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Infect Immun. 2001 Feb;69(2):1181-4.

Amino-terminal hydrophobic region of Helicobacter pylori vacuolating cytotoxin (VacA) mediates transmembrane protein dimerization.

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  • 1Department of Medicine, Vanderbilt University School of Medicine, Nashville, Tennessee 37232-2605, USA.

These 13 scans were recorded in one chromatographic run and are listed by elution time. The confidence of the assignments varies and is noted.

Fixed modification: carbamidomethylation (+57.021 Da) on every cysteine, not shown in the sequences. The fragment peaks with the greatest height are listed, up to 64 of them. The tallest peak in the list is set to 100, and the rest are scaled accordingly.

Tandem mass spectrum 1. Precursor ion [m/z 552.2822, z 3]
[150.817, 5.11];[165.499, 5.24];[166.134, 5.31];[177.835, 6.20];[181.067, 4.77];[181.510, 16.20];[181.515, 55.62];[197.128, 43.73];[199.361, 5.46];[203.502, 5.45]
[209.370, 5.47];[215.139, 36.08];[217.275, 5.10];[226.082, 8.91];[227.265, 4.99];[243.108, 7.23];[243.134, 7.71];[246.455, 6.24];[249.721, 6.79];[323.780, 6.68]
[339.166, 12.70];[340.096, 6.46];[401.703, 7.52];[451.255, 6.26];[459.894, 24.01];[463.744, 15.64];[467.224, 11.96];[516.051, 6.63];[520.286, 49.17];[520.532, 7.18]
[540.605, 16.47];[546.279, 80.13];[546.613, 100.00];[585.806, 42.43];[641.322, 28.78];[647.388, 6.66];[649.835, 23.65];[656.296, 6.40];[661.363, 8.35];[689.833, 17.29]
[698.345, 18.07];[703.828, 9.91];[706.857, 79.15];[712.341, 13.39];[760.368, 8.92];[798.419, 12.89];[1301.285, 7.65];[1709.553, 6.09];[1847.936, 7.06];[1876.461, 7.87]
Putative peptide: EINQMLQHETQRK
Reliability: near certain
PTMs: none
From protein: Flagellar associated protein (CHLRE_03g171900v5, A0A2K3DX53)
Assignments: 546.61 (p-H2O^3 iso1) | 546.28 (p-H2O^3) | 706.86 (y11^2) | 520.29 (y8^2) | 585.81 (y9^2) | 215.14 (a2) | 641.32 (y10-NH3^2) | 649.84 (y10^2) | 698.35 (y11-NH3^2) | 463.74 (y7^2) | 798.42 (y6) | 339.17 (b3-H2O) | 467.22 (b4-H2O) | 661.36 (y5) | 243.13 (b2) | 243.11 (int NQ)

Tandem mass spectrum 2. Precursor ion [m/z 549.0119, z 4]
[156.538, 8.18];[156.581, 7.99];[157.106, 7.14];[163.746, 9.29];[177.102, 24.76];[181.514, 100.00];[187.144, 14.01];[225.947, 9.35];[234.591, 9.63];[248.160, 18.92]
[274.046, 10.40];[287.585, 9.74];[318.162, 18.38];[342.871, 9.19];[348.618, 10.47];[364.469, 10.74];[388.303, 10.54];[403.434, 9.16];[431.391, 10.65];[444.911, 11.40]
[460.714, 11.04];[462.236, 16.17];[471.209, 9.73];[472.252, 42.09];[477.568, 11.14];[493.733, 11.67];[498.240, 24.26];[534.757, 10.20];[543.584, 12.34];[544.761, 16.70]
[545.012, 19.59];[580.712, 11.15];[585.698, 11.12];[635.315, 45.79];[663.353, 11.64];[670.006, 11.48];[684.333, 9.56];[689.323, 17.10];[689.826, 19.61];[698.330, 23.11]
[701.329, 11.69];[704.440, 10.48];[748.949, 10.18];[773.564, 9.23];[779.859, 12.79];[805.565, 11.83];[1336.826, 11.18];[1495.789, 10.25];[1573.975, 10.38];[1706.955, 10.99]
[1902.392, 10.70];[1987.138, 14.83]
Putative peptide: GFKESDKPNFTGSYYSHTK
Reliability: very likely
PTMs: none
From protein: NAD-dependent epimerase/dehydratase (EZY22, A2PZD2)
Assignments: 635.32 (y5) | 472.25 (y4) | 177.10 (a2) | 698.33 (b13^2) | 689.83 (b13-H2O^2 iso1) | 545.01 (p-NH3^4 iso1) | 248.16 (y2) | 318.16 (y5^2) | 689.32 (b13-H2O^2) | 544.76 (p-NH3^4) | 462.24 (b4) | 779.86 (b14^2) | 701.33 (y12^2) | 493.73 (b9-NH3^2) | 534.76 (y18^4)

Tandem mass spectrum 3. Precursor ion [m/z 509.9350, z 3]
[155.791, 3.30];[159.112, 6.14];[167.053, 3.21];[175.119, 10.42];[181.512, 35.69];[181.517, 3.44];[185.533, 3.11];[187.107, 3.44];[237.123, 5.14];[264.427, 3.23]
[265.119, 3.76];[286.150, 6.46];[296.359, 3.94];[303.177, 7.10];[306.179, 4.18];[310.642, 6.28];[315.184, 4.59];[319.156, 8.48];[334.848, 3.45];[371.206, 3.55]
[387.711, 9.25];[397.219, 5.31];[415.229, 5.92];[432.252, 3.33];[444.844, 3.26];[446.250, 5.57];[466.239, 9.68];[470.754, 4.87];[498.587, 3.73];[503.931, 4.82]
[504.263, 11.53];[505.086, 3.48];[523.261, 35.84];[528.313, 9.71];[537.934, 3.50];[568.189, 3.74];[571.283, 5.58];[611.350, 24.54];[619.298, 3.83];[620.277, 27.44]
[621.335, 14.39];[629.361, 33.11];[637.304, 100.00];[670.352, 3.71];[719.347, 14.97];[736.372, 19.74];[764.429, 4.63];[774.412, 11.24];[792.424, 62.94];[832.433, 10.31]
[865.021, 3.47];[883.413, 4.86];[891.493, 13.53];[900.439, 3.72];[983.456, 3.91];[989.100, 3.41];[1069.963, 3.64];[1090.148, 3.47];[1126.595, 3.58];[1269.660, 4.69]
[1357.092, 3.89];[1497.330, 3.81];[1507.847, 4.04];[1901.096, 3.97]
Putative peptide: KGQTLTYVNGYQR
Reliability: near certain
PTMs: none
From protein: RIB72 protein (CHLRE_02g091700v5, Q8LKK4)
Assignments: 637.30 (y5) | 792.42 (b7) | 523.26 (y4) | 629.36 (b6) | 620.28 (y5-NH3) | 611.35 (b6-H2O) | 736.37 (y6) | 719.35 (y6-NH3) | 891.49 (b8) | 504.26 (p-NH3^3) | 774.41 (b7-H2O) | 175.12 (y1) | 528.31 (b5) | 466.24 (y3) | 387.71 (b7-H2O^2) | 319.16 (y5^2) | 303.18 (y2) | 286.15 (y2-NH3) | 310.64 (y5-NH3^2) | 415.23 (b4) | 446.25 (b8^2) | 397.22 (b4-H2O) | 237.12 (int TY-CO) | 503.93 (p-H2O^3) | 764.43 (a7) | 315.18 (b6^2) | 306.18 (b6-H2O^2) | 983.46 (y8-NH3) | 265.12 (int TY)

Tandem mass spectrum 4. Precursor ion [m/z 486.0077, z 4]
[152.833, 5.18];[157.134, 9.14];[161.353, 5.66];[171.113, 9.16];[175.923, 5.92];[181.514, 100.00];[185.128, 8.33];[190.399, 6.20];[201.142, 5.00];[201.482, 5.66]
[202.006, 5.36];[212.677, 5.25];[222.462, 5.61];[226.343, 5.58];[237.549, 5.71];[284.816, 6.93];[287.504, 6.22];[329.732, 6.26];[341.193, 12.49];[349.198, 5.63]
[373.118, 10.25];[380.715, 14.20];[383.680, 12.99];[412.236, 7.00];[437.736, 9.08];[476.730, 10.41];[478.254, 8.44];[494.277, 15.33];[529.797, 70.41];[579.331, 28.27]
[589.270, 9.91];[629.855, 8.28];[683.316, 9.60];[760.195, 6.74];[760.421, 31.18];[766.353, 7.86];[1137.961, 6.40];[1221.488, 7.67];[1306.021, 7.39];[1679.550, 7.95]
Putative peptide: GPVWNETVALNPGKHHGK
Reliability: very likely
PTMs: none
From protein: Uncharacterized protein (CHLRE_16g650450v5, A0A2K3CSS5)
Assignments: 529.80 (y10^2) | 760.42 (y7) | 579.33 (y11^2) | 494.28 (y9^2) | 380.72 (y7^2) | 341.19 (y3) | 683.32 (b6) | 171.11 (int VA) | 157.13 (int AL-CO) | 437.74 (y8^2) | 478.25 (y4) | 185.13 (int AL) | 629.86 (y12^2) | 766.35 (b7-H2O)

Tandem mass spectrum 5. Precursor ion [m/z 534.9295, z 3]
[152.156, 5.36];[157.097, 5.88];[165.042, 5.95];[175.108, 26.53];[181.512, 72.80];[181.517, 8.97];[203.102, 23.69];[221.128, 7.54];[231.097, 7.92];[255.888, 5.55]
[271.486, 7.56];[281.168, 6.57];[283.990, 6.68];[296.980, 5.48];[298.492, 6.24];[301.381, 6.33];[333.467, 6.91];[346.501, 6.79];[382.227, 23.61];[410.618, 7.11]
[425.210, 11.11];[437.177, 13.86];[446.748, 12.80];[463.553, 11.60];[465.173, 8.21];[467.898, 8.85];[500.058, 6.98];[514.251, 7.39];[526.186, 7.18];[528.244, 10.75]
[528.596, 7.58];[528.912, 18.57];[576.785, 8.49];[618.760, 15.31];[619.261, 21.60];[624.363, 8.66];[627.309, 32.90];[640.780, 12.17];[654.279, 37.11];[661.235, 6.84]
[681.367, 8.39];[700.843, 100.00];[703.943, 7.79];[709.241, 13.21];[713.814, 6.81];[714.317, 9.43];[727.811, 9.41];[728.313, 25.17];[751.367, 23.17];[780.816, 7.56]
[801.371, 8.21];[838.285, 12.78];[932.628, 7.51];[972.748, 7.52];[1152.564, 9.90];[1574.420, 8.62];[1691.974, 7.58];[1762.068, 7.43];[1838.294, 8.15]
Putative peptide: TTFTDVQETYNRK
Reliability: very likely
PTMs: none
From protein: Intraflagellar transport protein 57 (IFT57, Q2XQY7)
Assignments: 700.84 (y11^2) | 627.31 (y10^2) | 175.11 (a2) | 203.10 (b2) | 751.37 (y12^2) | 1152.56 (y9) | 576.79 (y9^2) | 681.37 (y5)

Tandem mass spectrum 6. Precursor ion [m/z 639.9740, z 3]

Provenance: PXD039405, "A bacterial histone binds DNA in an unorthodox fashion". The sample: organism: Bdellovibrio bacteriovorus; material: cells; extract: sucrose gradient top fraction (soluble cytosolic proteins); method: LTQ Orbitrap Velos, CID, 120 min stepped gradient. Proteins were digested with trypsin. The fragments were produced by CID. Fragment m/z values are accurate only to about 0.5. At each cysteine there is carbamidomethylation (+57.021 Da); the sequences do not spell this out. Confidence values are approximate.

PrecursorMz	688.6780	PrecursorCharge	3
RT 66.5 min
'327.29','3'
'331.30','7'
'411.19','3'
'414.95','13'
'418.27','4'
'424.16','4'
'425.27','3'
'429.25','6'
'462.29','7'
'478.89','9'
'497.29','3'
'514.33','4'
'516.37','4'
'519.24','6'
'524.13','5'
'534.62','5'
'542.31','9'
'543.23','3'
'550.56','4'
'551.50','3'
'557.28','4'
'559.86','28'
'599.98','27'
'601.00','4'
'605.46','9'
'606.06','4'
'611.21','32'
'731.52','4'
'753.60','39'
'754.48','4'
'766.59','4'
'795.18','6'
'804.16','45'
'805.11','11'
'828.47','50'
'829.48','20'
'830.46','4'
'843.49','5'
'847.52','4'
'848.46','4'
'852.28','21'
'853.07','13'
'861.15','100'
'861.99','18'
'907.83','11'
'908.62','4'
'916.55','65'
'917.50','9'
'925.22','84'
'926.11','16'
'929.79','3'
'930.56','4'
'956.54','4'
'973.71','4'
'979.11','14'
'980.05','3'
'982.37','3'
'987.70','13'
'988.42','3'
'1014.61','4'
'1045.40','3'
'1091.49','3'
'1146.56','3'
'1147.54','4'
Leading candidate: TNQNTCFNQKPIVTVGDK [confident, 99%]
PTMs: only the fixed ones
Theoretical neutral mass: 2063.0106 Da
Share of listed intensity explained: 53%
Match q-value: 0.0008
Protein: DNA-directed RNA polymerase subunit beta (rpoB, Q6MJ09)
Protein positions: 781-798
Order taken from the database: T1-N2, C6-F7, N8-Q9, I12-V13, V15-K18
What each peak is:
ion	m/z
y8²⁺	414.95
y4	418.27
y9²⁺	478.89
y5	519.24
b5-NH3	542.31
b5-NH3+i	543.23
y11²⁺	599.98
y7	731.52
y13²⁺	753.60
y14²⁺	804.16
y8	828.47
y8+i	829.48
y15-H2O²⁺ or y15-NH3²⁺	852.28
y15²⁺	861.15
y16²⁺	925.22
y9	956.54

Helicobacter pylori VacA is a secreted protein toxin that forms channels in lipid bilayers and induces multiple structural and functional alterations in eukaryotic cells. A unique hydrophobic segment at the amino terminus of VacA contains three tandem repeats of a GxxxG motif that is characteristic of transmembrane dimerization sequences. To examine functional properties of this region, we expressed and analyzed ToxR-VacA-maltose binding protein fusions using the TOXCAT system, which was recently developed by W. P. Russ and D. M. Engelman (Proc. Natl. Acad. Sci. USA 96:863-868, 1999) to study transmembrane helix-helix associations in a natural membrane environment. A wild-type VacA hydrophobic region mediated insertion of the fusion protein into the inner membrane of Escherichia coli and mediated protein dimerization. A fusion protein containing a mutant VacA hydrophobic region (in which glycine 14 of VacA was replaced by alanine) also inserted into the inner membrane but dimerized significantly less efficiently than the fusion protein containing the wild-type VacA sequence. Based on these results, we speculate that the wild-type VacA amino-terminal hydrophobic region contributes to oligomerization of the toxin within membranes of eukaryotic cells.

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